Also… I don’t think anyone gave Brightline a transportation corridor. I’ve taken Amtrak from Miami to Ft. Lauderdale (and beyond); it would have been great to get on the train downtown instead of a sketchy junk yard 30 minutes away. In other words, if they just needed a few tax breaks to provide substantially better service, I don’t mind. (I was going to look up the price of a MIA-FTL Amtrak ticket, but Amtrak’s website doesn’t even think that’s a viable trip pair)

    3. It’s the power of rural and exurban areas at the national level. They started off with structural advantages in the Senate and Electoral College, and were reinforced through gerrymandering and the 20th century suburbanization/freeway/big-box policies, and in the 2016 election they got both houses of congress and the presidency. Rural and exurban areas don’t see the value of transit, so they view highways and cheap gas as national necessities and transit as city luxuries.

      1. My take is that something about the midterm election results has forced the FTA and FRA to get moving.

        FFGA funding for Seattle and Minneapolis; the FRA European transit rules: these processes are required by law, yet the Feds have been delaying them for no official purpose. They might not get away with that so quietly after the new House is seated in January.

      2. Support for my theory in the Mass Transit Mag article linked above:

        Several months ago, the FTA told Sound Transit that it wasn’t processing any new transit grants, even though Congress had approved the money. And in May, the U.S. Government Accountability Office faulted the FTA for dragging its feet on disbursing grants, noting that the Trump administration had wanted to end the grant program and the FTA “runs the risk of violating federal law” if it doesn’t make changes.

  3. They should have routed the line along SR-99. It would allow more access to places like Bitter Lake, Shoreline, and places in between Shoreline and Lynnwood. Also, I think SR-99 is a more densely populated corridor than i5.

    1. If we are going to play the shoulda-coulda game, we will be here all night (and SR 99 versus I-5 will only come in the third hour).

      1. Hell, if we’re going to play that game, we could talk about subway proposals in the 1920s and what Philadelphia style subway / surface lines would have looked like today had they started then.

    2. There will eventually be an Aurora Corridor line if the region continues to grow.

      There’s no reason to think it won’t, and it continues to attract “urban” residents/voters, so it’s likely the big box/auto sprawl along Aurora north of 85th will be legislatively or economically forced to build above the current structures and use their parking lots for commerce in the daytime and residences at night. Yes, it’s close to the Red/Blue line “main”, but not close enough. Anyway, there aren’t enough stations on North Link to serve a large Aurora corridor efficiently.

      Whether the line is an extension of the Green Line — though probably as an operational overlay between the north terminus and somewhere in SoDo — or Seattle Subway’s Pink Line suitably modified south of 90th to serve Greenwood, Upper Fremont, Lower Fremont and Dexter remains for future generations to decide.

      1. There will eventually be an Aurora Corridor line if the region continues to grow.

        That sort of optimism has played a part in the cavalier and misguided approach towards transit in this area. Mistake after mistake has been made, and when more mistakes are made, people just shrug, and figure the problems will be fixed in the future (instead of trying to fix the planning process).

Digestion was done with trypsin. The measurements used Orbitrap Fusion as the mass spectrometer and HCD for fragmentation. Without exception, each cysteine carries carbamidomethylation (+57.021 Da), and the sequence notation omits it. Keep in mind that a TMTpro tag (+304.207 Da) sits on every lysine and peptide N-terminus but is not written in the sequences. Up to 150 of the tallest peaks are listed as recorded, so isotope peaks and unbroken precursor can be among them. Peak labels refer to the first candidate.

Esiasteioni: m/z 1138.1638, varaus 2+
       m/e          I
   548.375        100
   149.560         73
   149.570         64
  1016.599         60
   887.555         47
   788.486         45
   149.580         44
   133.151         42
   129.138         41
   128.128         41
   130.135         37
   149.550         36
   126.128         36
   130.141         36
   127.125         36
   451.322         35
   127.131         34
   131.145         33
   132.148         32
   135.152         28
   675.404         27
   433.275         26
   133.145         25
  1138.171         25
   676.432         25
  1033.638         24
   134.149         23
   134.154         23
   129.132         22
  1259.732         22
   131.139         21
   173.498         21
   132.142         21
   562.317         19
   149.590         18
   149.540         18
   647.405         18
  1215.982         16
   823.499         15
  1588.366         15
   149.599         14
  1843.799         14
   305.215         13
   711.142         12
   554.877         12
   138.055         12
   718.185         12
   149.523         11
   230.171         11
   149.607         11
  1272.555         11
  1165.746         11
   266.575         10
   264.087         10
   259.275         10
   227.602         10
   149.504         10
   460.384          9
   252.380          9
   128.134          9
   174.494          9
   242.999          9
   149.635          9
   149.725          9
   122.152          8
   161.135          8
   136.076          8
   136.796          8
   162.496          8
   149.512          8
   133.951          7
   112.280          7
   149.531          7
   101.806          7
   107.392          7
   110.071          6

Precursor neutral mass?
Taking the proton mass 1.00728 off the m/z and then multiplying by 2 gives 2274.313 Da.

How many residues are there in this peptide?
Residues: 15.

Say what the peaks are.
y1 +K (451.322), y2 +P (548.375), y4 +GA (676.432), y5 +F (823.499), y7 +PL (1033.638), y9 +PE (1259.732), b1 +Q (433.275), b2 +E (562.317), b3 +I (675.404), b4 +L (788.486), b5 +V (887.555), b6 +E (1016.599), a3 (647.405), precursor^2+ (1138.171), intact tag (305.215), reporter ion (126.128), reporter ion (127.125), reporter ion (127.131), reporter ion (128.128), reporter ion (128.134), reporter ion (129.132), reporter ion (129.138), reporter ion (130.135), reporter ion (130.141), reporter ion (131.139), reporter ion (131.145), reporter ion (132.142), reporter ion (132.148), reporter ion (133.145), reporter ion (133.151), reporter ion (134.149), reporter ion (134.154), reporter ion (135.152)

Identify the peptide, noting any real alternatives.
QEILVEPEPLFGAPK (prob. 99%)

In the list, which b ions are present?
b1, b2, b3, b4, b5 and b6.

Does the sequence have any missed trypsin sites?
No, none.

Except they won’t. Rail transit is, for the most part, a measure twice, cut once activity. If you make a mistake, then you are stuck with it. It wouldn’t be horribly expensive to move the Mount Baker Station a block or two to the east, but that isn’t going to happen. Nor will we build a station on First Hill, or where Link intersects 520. Nor will there be a station at Campus Parkway, or 55th NE.

        Nor will we build a SR 99 mass transit line. Doing so would be extremely expensive, and even if it wasn’t, would be unprecedented. Building the Seattle Subway map would make Link bigger than the Mexico City Metro, and likely as big as the New York City Subway. That means it would be the biggest or second biggest mass transit system in North America. Even if this was cheap surface rail (the way that many cities run light rail) it would be way too expensive. Cities, especially cities our size, just don’t do that. No one has done that (I can’t think of anyone that has come close).

        Yes, we will continue to grow, but we won’t catch big cities, like greater San Fransisco, Chicago, Washington D. C., or L. A. (where such a system might someday exist, although I wouldn’t bet on it). Despite the growth, we just aren’t that big, nor will we continue to grow at the extremely high pace of the last few years.

        Speaking of San Fransisco, they remain bigger than us. The city proper has 880,000, to our 725,000 (while the greater metro area remains about twice as big). Since the turn of the century, we’ve added about 160,000 people, while San Fransisco has added about 110,000. Since San Fransisco is physically smaller, they have grown more per area. Yet despite all that (and similar growth in surrounding areas, like Oakland, Berkeley and South San Fransisco, which really shouldn’t be thought of as suburbs, but contiguous urban areas that happen to be different municipalities) there hasn’t been a major “fix” to the system. BART is still BART (with no new lines or stations in the city) and the Muni is still slow.

      2. ST is a regional transit body. Once rail is laid from Tacoma to Everett ST’s mission will have been accomplished.

        At that point I expect ST to switch to an operations and maintenance mode, with any local projects in each city driven and financed by that particular city. Of course the problem with that is that Seattle won’t be able to afford to build the lines on its own that would benefit the city the most, so the whole building process will probably come to a halt.